For one, when sending cards to multiple addressees (holiday cards or event invitations, for example), Apple treats each card as an individual purchase from the Apple Online Store, rather than bundling purchases like on the iTunes Store. This means that for each card sent, Apple sends two emails (one for the order and another when it ships), sends a push notification (upon delivery), and charges a credit card.
When purchasing multiple apps or songs from the iTunes or App Stores, Apple aggregates multiple orders into one credit card charge. This lowers the company's credit card fees and, as seen above, avoids clogging bank statements with dozens of charges. It also avoids having a credit card locked due to the bank assuming that 8 charges for $3.08 in 10 minutes is fraudulent activity.
The most annoying of the app's quirks is the tendency of the app to fail during checkout, occasionally requiring multiple attempts to purchase a card for no discernible reason. When the purchase fails Apple still authorizes the credit card, resulting in even more charges appearing. This weekend, when ordering 37 cards, my credit card was charged for 52 transactions, though the additional charges eventually disappeared.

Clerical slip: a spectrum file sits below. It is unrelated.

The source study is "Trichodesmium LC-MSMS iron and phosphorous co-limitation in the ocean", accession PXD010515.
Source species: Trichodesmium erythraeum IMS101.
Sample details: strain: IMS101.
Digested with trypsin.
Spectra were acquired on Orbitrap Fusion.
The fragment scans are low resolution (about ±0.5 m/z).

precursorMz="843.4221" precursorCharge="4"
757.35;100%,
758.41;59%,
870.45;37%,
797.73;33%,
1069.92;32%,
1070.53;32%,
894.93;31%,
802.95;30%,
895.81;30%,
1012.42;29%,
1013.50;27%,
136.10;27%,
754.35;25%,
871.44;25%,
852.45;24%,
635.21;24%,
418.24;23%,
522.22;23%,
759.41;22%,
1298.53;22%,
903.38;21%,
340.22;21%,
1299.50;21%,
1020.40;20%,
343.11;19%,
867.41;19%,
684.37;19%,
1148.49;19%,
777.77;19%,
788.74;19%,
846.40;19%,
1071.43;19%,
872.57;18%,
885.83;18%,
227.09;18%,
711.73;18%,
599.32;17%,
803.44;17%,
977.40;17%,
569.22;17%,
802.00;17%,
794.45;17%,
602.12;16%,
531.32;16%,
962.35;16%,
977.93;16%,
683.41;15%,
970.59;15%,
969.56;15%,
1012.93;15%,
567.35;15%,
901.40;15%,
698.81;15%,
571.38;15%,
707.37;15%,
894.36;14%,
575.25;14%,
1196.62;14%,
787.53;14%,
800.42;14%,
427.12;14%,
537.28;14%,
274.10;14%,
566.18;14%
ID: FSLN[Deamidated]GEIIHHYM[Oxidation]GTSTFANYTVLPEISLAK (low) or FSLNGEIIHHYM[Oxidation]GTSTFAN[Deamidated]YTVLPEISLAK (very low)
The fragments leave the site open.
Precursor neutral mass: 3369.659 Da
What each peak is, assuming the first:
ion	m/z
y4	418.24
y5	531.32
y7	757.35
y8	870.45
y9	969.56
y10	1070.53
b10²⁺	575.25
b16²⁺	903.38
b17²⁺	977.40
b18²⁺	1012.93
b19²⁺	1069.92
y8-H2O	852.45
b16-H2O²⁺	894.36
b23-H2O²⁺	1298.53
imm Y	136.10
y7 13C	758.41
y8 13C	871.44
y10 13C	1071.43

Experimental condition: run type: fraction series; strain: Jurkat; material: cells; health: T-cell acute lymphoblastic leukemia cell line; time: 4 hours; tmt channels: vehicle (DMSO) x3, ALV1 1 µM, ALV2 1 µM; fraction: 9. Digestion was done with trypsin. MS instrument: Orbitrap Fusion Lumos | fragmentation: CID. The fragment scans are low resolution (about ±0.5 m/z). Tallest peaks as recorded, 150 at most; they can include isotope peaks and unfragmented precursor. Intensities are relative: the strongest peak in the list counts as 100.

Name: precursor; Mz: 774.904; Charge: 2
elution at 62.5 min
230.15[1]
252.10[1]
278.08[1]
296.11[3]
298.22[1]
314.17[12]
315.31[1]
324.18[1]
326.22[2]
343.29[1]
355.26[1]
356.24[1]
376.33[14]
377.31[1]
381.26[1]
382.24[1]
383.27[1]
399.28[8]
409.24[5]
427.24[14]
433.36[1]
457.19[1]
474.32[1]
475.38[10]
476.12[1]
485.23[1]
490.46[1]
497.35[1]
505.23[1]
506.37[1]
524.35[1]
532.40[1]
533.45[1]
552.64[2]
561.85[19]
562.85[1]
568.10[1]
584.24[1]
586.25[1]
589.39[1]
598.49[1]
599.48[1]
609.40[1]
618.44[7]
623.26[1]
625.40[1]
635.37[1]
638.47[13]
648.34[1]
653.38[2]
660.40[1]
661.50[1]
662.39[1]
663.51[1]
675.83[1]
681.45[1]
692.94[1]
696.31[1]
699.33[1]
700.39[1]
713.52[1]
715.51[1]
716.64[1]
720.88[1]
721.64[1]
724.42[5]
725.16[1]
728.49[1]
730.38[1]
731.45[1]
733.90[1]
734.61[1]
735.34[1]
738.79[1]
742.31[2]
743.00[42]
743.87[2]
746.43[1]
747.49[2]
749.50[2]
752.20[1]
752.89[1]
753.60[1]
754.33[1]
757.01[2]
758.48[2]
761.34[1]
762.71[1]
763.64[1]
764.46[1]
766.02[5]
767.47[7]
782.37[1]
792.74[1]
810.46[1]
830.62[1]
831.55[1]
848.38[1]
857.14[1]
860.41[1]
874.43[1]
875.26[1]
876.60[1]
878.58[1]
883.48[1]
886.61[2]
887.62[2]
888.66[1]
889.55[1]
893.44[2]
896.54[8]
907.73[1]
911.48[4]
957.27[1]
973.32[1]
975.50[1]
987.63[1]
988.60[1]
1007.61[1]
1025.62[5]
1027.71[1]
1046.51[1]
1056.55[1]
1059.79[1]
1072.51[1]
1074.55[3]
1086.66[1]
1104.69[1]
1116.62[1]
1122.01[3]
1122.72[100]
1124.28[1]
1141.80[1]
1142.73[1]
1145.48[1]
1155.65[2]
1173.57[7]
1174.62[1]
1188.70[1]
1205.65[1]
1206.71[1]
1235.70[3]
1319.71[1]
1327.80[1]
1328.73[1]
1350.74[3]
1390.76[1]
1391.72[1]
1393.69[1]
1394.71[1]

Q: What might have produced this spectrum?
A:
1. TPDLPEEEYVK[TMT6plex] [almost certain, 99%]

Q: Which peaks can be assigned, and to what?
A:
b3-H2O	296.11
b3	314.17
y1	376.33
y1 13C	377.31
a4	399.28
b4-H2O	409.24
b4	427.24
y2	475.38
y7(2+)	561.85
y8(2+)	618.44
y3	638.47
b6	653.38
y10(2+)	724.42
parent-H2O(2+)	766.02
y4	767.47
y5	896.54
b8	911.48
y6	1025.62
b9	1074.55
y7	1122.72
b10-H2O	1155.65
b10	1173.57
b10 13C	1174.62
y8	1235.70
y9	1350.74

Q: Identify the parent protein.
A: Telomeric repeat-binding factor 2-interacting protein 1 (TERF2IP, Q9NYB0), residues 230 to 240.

The Cards app is a convenient way to send personalized cards through the mail, but it needs a few tweaks, including a native iPad version and the ability for users to easily send cards to multiple addresses without dozens of individual credit card charges.